Improving Nursing home care through Feedback On perfoRMance

Long-term care homes58

Care units143

Surveys (participants)

Fidelity checklist278

Workshop evaluation355

Report back slides167

Focus groups (units)60

Interviews (units)11

Engagement ratings (units)117
Safer Care for Older Persons [in residential] Environments

Long-term care homes45


Surveys (participants; completed 4 times)

Team level159

Individual level478

Leadership level210

Interviews or focus groups (participants)331

Observational data (sessions observed)204
Case Study Data

We have data from 3 extensive ethnographic case studies completed in TREC phase 1 (2007-2012) [87,88]. We obtained 70 interviews and 22 sets of field notes from nurses, care aides, managers, allied health personnel, and family of residents from 3 LTC homes in Alberta, Saskatchewan, and Manitoba. In-person interviews (2008-2010) were semistructured. Ethnographic observations (2008-2009) were written as field notes by research associates. The purpose of the original ethnographic case studies was to explore how organizational context mediates staff use of evidence-based best practices in LTC homes [87].

Additional Variables Derived From TREC Data

Facilitation, implementation success, and improvement success are not directly available in our data, but we will derive the variables from our INFORM and SCOPE trial data. Many quality improvement interventions in health care settings target health care providers’ adoption of evidence-based best practices [89]. Our team has used survey data on staff adoption of best practices as a proxy for implementation success [56,85,90,91]. Specifically, we measured conceptual use of best practices [90,92] and instrumental use of best practices (applying best practice knowledge) [37,92]. In this study, we will draw on our earlier work to derive variables of implementation and improvement success using INFORM and SCOPE trial data [50,57]. We will rank the sites in each of our 2 trials on the basis of success, then derive a “success” variable, and experiment to find an optimal derivation.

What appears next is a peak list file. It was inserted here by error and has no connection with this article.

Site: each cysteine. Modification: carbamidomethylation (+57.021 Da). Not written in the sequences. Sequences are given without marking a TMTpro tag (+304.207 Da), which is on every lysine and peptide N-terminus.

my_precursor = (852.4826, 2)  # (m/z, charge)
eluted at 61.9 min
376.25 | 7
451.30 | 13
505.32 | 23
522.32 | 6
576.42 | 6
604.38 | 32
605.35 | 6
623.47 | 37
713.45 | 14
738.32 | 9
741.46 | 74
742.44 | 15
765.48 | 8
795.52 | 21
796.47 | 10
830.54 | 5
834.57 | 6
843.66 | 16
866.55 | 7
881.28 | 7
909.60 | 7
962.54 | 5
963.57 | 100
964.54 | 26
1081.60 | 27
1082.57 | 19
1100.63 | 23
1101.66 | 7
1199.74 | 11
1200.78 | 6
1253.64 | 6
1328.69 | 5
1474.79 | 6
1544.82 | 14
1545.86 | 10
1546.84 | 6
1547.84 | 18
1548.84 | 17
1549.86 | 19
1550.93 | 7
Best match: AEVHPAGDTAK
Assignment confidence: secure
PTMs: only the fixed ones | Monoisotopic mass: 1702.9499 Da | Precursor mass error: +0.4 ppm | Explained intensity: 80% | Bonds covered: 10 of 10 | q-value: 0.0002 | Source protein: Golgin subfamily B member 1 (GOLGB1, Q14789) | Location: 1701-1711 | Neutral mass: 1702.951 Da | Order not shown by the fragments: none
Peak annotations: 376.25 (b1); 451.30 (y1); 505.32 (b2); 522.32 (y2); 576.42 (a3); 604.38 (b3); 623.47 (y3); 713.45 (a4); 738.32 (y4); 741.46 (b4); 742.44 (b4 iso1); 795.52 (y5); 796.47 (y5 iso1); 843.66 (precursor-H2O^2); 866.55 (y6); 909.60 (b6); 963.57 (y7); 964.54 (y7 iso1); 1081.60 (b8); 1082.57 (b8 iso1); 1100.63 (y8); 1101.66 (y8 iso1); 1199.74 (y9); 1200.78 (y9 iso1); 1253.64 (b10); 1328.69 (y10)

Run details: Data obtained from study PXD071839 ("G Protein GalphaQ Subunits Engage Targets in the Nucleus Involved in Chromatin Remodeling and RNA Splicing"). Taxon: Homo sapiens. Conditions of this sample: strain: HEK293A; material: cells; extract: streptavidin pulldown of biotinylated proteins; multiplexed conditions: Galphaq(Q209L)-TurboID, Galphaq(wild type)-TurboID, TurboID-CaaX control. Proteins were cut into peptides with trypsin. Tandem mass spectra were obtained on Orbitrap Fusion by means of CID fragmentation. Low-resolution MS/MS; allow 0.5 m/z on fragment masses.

We have published one conceptualization of facilitation [48]. Other data derivations are possible from examining role or process. We will rank facilitation effectiveness as we rank implementation and improvement success to derive a facilitation score by site.


Qualitative Data Analyses

We will examine qualitative data from our case studies and INFORM and SCOPE trials (process evaluation data). For the case study data, we will search for evidence on context elements that most strongly influence the association between facilitation and staff quality of work life, and between facilitation and improvements in resident outcomes. We will propose hypotheses for quantitative analysis that will contribute toward aims 2 and 3. For the trial data, we will look for evidence on the context elements that most strongly drive better trial intervention delivery, enactment, and receipt, and on improvement success of the trial. This will contribute toward our first aim of understanding implementation success. We will use ATLAS.ti software [93] to support data management and analysis and visualization of findings.

We will examine the data first with the lens of the PARIHS framework (eg, context and facilitation) and then augment with other key theoretical perspectives (eg, adaptive leadership and sense-making) [94,95]. We will use directed coding [96], guided by PARIHS concepts, and open coding [96] to capture concepts that are not part of PARIHS or that describe relevant staff and resident outcomes. Two coders will read and code each transcript and write a summary. Senior qualitative researchers on the coding team will review summaries. Codes will be added and refined, and summaries updated as needed.

Coders will then use the summaries to synthesize findings into a matrix to illustrate the concepts of interest and potential relationships among them. They will include sample quotes to exemplify the concepts. Matrices will be examined by senior team members and refinements made as needed. We will use the matrices to create network figures, using the network feature of ATLAS.ti software to depict relationships identified in the data. Networks will be reviewed by the full team and refined. Matrices and networks will be examined across cases to identify patterns and areas of contradiction. Questions from the full team will be explored by the coding team, who will look back at the original source data and examine the audit trail of the initial coding, summaries, matrices, and networks.